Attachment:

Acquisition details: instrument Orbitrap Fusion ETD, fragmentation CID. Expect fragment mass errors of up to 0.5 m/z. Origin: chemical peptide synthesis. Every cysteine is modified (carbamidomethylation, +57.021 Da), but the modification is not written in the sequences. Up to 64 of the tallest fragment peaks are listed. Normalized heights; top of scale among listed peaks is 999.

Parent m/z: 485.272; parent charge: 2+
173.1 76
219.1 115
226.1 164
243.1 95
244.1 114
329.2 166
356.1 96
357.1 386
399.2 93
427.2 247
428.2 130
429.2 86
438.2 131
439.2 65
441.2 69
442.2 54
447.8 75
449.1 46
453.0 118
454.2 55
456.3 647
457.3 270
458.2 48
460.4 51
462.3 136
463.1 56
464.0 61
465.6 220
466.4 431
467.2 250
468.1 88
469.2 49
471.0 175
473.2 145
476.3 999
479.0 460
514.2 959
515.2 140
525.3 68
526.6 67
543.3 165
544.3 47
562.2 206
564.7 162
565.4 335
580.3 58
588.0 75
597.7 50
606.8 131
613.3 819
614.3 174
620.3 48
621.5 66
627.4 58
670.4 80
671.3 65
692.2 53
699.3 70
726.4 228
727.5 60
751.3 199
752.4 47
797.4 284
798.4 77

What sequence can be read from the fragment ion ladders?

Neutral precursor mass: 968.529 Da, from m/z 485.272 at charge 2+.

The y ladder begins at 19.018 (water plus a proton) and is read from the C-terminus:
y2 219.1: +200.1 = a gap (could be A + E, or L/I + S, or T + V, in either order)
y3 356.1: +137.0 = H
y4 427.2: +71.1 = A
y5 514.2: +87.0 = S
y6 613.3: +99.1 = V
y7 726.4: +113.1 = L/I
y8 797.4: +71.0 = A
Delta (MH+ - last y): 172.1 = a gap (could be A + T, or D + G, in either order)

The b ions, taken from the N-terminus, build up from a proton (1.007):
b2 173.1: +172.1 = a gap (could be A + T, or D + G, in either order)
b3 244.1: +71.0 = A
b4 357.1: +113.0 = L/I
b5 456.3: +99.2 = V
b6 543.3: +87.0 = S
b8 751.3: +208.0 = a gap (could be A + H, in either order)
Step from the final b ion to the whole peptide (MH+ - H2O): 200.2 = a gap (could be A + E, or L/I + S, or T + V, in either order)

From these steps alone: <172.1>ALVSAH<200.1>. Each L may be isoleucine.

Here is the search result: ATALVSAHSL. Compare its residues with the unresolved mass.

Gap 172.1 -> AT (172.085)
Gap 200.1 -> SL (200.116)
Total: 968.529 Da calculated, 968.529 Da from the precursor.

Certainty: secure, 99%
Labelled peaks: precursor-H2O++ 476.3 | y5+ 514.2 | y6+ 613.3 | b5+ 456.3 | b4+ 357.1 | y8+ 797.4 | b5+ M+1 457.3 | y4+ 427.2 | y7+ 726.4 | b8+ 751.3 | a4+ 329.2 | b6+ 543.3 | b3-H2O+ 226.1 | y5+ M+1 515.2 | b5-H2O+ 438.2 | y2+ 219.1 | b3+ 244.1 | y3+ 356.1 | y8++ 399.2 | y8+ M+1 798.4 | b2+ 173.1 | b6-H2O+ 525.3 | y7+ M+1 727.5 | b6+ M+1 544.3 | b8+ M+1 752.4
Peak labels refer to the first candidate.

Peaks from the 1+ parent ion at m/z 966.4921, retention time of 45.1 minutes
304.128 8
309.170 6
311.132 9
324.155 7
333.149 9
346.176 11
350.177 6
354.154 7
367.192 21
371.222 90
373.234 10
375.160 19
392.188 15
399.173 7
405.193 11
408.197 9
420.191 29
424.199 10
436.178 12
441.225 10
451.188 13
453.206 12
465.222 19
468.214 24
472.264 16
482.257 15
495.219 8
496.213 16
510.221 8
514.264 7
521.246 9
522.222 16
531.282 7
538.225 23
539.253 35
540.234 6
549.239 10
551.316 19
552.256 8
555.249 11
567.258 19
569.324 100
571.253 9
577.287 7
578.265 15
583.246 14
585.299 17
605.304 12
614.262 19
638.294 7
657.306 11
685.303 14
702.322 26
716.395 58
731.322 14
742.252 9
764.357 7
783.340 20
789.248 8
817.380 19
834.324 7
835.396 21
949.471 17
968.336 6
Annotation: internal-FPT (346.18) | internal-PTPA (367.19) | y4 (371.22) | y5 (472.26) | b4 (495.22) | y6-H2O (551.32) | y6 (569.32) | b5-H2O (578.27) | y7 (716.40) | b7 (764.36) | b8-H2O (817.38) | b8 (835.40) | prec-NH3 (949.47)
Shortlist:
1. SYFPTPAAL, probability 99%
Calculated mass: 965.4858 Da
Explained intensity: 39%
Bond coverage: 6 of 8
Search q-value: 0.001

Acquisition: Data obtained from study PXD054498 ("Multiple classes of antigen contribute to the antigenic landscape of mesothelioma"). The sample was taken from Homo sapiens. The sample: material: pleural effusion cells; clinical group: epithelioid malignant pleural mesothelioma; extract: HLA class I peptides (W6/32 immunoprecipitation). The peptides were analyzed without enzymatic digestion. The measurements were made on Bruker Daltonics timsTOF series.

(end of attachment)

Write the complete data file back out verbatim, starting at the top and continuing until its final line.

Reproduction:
Acquisition details: instrument Orbitrap Fusion ETD, fragmentation CID. Expect fragment mass errors of up to 0.5 m/z. Origin: chemical peptide synthesis. Every cysteine is modified (carbamidomethylation, +57.021 Da), but the modification is not written in the sequences. Up to 64 of the tallest fragment peaks are listed. Normalized heights; top of scale among listed peaks is 999.

Parent m/z: 485.272; parent charge: 2+
173.1 76
219.1 115
226.1 164
243.1 95
244.1 114
329.2 166
356.1 96
357.1 386
399.2 93
427.2 247
428.2 130
429.2 86
438.2 131
439.2 65
441.2 69
442.2 54
447.8 75
449.1 46
453.0 118
454.2 55
456.3 647
457.3 270
458.2 48
460.4 51
462.3 136
463.1 56
464.0 61
465.6 220
466.4 431
467.2 250
468.1 88
469.2 49
471.0 175
473.2 145
476.3 999
479.0 460
514.2 959
515.2 140
525.3 68
526.6 67
543.3 165
544.3 47
562.2 206
564.7 162
565.4 335
580.3 58
588.0 75
597.7 50
606.8 131
613.3 819
614.3 174
620.3 48
621.5 66
627.4 58
670.4 80
671.3 65
692.2 53
699.3 70
726.4 228
727.5 60
751.3 199
752.4 47
797.4 284
798.4 77

What sequence can be read from the fragment ion ladders?

Neutral precursor mass: 968.529 Da, from m/z 485.272 at charge 2+.

The y ladder begins at 19.018 (water plus a proton) and is read from the C-terminus:
y2 219.1: +200.1 = a gap (could be A + E, or L/I + S, or T + V, in either order)
y3 356.1: +137.0 = H
y4 427.2: +71.1 = A
y5 514.2: +87.0 = S
y6 613.3: +99.1 = V
y7 726.4: +113.1 = L/I
y8 797.4: +71.0 = A
Delta (MH+ - last y): 172.1 = a gap (could be A + T, or D + G, in either order)

The b ions, taken from the N-terminus, build up from a proton (1.007):
b2 173.1: +172.1 = a gap (could be A + T, or D + G, in either order)
b3 244.1: +71.0 = A
b4 357.1: +113.0 = L/I
b5 456.3: +99.2 = V
b6 543.3: +87.0 = S
b8 751.3: +208.0 = a gap (could be A + H, in either order)
Step from the final b ion to the whole peptide (MH+ - H2O): 200.2 = a gap (could be A + E, or L/I + S, or T + V, in either order)

From these steps alone: <172.1>ALVSAH<200.1>. Each L may be isoleucine.

Here is the search result: ATALVSAHSL. Compare its residues with the unresolved mass.

Gap 172.1 -> AT (172.085)
Gap 200.1 -> SL (200.116)
Total: 968.529 Da calculated, 968.529 Da from the precursor.

Certainty: secure, 99%
Labelled peaks: precursor-H2O++ 476.3 | y5+ 514.2 | y6+ 613.3 | b5+ 456.3 | b4+ 357.1 | y8+ 797.4 | b5+ M+1 457.3 | y4+ 427.2 | y7+ 726.4 | b8+ 751.3 | a4+ 329.2 | b6+ 543.3 | b3-H2O+ 226.1 | y5+ M+1 515.2 | b5-H2O+ 438.2 | y2+ 219.1 | b3+ 244.1 | y3+ 356.1 | y8++ 399.2 | y8+ M+1 798.4 | b2+ 173.1 | b6-H2O+ 525.3 | y7+ M+1 727.5 | b6+ M+1 544.3 | b8+ M+1 752.4
Peak labels refer to the first candidate.

Peaks from the 1+ parent ion at m/z 966.4921, retention time of 45.1 minutes
304.128 8
309.170 6
311.132 9
324.155 7
333.149 9
346.176 11
350.177 6
354.154 7
367.192 21
371.222 90
373.234 10
375.160 19
392.188 15
399.173 7
405.193 11
408.197 9
420.191 29
424.199 10
436.178 12
441.225 10
451.188 13
453.206 12
465.222 19
468.214 24
472.264 16
482.257 15
495.219 8
496.213 16
510.221 8
514.264 7
521.246 9
522.222 16
531.282 7
538.225 23
539.253 35
540.234 6
549.239 10
551.316 19
552.256 8
555.249 11
567.258 19
569.324 100
571.253 9
577.287 7
578.265 15
583.246 14
585.299 17
605.304 12
614.262 19
638.294 7
657.306 11
685.303 14
702.322 26
716.395 58
731.322 14
742.252 9
764.357 7
783.340 20
789.248 8
817.380 19
834.324 7
835.396 21
949.471 17
968.336 6
Annotation: internal-FPT (346.18) | internal-PTPA (367.19) | y4 (371.22) | y5 (472.26) | b4 (495.22) | y6-H2O (551.32) | y6 (569.32) | b5-H2O (578.27) | y7 (716.40) | b7 (764.36) | b8-H2O (817.38) | b8 (835.40) | prec-NH3 (949.47)
Shortlist:
1. SYFPTPAAL, probability 99%
Calculated mass: 965.4858 Da
Explained intensity: 39%
Bond coverage: 6 of 8
Search q-value: 0.001

Acquisition: Data obtained from study PXD054498 ("Multiple classes of antigen contribute to the antigenic landscape of mesothelioma"). The sample was taken from Homo sapiens. The sample: material: pleural effusion cells; clinical group: epithelioid malignant pleural mesothelioma; extract: HLA class I peptides (W6/32 immunoprecipitation). The peptides were analyzed without enzymatic digestion. The measurements were made on Bruker Daltonics timsTOF series.